Hospitalized Texas Democrat Al Green rushed to Capitol for impeachment vote in scrubs, saving Mayorkas

U.S. Homeland Security Secretary Alejandro Mayorkas speaks during the opening of the U.S.-Mexico High-Level Security Dialogue at the State Department in Washington on Oct. 13, 2022. (Reuters/Michael A. Mccoy, Reuters/Michael A. Mccoy)

Sign up for The Brief, The Texas Tribune’s daily newsletter that keeps readers up to speed on the most essential Texas news.

Recommended Videos

WASHINGTON — All of Texas’ House Republicans voted to impeach Homeland Security Secretary Alejandro Mayorkas for failing to secure the southern border, but the House fell short of passing the historic resolution on Tuesday after Rep. Al Green, D-Houston, rushed to the House from the hospital where he was recovering from abdominal surgery to vote no.

The impeachment failed on a 216-214 vote. Four Republicans joined all Democrats in voting against the impeachment. The House has not impeached a member of a president’s cabinet in nearly 150 years.

The vote was extremely close, with the outcome unknown until the end of the vote. U.S. Rep. Mike Gallagher, a Wisconsin Republican who chairs the House select committee on China, voted against the resolution. Numerous Republicans, including Texan Reps. Michael McCaul and Jodey Arrington were seen circling around Gallagher as he held out on his vote.

U.S. Reps. Ken Buck of Colorado and Tom McClintock of California also voted against impeachment. U.S. Rep. Blake Moore, R-Utah, ended up changing his vote to a no at the last minute, tanking the vote but allowing Republicans to bring it up again in the future.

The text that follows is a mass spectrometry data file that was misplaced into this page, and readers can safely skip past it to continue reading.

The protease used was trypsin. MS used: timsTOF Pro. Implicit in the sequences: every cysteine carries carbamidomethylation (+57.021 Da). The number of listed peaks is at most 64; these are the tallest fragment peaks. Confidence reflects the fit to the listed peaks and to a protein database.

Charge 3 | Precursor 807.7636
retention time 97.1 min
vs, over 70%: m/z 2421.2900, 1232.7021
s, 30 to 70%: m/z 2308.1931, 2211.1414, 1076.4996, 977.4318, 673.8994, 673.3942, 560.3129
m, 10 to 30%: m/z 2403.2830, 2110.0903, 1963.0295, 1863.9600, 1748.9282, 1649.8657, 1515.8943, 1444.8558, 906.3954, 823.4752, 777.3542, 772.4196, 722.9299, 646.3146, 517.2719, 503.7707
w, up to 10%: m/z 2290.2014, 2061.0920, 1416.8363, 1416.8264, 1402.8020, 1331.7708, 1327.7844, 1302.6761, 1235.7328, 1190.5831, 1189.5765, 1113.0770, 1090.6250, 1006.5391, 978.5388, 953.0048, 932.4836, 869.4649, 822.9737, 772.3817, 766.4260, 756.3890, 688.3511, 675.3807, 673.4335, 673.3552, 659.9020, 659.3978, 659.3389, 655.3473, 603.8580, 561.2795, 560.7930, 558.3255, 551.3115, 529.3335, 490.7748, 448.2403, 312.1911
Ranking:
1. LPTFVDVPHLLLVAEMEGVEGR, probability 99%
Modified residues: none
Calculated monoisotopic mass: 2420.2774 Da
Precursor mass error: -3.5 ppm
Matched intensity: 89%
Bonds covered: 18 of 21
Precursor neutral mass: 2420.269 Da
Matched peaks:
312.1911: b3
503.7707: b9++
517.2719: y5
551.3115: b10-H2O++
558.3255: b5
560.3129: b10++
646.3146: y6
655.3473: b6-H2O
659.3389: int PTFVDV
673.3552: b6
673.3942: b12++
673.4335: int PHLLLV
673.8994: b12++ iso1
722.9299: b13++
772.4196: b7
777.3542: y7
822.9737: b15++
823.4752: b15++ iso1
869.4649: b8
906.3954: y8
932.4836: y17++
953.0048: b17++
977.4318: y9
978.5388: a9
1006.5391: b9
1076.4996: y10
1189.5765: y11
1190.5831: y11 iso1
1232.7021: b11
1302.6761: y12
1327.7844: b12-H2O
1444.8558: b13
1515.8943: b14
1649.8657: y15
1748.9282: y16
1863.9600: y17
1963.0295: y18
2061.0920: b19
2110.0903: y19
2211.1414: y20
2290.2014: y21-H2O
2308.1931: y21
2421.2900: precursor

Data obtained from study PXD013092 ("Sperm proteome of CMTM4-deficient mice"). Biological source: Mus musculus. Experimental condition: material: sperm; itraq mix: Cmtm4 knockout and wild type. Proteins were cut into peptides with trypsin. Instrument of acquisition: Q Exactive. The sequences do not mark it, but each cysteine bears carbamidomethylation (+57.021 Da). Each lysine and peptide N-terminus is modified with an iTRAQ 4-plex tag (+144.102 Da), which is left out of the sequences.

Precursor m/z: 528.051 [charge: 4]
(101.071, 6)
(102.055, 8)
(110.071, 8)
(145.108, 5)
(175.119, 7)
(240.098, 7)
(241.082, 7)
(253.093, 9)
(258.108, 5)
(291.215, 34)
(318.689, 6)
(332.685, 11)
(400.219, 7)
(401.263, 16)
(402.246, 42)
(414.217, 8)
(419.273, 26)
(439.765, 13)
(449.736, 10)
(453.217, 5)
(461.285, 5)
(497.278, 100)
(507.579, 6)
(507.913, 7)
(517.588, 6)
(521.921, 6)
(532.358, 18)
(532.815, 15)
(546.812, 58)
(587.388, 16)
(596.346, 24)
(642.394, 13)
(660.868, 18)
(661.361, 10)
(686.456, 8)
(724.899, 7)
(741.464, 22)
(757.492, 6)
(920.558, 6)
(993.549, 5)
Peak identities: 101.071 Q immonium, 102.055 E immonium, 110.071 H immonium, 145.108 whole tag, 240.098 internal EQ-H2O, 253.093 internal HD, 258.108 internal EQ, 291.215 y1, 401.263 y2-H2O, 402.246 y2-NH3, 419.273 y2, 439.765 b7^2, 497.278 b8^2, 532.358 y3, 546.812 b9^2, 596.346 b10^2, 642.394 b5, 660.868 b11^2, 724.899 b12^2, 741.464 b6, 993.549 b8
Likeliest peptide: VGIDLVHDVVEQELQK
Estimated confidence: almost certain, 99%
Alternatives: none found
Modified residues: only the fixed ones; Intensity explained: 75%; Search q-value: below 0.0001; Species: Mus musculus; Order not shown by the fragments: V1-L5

House Republicans were counting on Green to be absent. But he arrived just in time in a wheelchair and scrubs to give Democrats enough votes to kill the impeachment.

“I was determined to cast the vote long before — I had no idea how close it was going to be,” Green said in an interview with the New York Times on Tuesday night from his hospital bed after the vote. “I didn’t come assuming that my vote was going to make a difference. I came because it was personal.”

U.S. Rep. Marjorie Taylor Greene, who launched Tuesday's impeachment effort, said Democrats had plotted to make Republicans miscount the number of votes they needed.

"They hid one of their members, waiting to the last minute watching to see our votes, trying to throw us off on the numbers that we had versus the numbers that they had. So yeah, that was a strategy at play tonight," Greene told reporters after the vote.

Texas House Republicans have been among those leading the charge of the yearlong impeachment effort. Rep. Pat Fallon, R-Sherman, introduced articles of impeachment last January, and four Texas Republicans sit on the House Homeland Security Committee that advanced the impeachment to the House floor last week.

Two members of that committee – former committee chair McCaul and Rep. August Pfluger, R-San Angelo – had been selected by Speaker Mike Johnson of Louisiana to serve as impeachment managers. They would have been part of the team that presented the case against the secretary to the Senate for trial.